Federal Reserve Chairman Ben Bernanke countered those worried by the Fed’s decision to pump $600 billion into the economy by mid-2011, saying on Saturday that he rejected the idea that the central bank’s new plan to inject billions of dollars into the economy will spark inflation.
Speaking to a conference on the Georgia coast, Bernanke said the Fed’s decision on Wednesday to resume buying large amounts of Treasury securities won’t push inflation to “super normal” levels.
The Federal Reserve is “not in the business of trying to create inflation,” the central bank chief said. “Our purpose is to provide some additional stimulus to help the economy recover and to avoid, potentially, additional disinflation.”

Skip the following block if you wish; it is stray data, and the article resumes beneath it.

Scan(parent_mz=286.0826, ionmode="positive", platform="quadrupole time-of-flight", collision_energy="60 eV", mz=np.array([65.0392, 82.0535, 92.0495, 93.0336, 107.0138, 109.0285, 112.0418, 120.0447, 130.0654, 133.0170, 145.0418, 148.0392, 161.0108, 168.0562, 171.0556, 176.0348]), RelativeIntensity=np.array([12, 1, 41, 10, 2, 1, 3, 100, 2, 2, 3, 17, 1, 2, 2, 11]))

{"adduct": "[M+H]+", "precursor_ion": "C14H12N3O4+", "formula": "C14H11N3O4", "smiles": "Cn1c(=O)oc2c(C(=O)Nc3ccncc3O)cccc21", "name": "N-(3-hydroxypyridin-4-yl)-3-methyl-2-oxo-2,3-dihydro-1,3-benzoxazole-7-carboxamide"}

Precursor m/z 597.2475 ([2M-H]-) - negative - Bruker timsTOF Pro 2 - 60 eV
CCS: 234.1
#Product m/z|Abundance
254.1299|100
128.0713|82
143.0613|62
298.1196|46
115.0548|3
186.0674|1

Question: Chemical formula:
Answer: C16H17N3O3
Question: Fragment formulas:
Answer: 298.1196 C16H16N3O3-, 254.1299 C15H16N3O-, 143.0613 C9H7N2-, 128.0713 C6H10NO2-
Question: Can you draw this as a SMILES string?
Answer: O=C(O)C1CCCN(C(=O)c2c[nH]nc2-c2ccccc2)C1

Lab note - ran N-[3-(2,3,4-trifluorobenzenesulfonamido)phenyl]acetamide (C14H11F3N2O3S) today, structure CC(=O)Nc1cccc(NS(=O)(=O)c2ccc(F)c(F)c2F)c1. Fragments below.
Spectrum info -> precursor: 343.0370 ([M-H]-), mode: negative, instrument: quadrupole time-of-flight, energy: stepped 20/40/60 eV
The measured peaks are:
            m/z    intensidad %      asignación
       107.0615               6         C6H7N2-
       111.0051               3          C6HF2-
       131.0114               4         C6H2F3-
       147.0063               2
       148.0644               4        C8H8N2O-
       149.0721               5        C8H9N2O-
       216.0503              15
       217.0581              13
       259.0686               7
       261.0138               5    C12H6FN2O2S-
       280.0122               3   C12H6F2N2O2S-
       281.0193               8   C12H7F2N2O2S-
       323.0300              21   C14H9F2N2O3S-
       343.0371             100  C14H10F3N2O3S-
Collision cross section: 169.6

Re-addressing this concern, Bernanke, who has been a vocal supporter of monetary stimulus policy over the past year, pointed out that in his mind “there is not really as much discontinuity as people think” in terms of the path the Fed is currently following.
“This sense out there, that quantitative easing or asset purchases, is some completely far removed, strange kind of thing and we have no idea what the hell is going to happen, and it’s just an unanticipated, unpredictable policy–quite the contrary. This is just monetary policy,” Bernanke said.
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